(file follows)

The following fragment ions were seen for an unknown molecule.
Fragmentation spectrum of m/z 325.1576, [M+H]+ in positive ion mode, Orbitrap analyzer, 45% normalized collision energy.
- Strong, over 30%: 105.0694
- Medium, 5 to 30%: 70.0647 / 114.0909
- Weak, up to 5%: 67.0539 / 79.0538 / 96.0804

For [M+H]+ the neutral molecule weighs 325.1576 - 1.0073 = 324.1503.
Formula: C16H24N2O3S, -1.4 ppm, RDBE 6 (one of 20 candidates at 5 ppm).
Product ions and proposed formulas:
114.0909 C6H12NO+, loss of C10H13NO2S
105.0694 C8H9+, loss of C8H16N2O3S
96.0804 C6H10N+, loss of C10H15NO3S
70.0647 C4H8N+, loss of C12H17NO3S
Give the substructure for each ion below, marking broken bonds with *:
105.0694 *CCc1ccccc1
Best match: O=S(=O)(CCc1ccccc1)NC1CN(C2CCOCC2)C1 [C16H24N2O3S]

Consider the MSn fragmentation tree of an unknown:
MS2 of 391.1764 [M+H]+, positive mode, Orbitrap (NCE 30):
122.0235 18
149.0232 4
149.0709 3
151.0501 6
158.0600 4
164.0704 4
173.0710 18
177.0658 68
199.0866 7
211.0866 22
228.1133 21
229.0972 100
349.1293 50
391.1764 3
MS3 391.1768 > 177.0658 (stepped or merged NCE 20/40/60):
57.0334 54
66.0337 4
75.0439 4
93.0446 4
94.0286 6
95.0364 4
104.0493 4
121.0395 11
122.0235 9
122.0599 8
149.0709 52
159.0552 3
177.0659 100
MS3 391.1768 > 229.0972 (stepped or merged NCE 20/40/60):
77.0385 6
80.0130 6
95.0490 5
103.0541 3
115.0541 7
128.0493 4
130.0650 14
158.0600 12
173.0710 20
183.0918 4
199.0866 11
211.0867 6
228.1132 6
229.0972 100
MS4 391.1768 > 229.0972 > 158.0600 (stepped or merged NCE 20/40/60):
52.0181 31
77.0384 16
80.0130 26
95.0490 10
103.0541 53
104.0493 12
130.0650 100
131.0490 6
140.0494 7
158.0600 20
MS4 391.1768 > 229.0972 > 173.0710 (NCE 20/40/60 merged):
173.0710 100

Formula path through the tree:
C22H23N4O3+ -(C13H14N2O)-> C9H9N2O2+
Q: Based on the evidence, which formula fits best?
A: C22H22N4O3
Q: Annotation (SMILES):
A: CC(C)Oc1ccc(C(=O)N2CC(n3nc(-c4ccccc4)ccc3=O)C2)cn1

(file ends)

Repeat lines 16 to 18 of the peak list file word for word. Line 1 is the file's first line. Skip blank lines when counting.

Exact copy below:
Consider the MSn fragmentation tree of an unknown:
MS2 of 391.1764 [M+H]+, positive mode, Orbitrap (NCE 30):
122.0235 18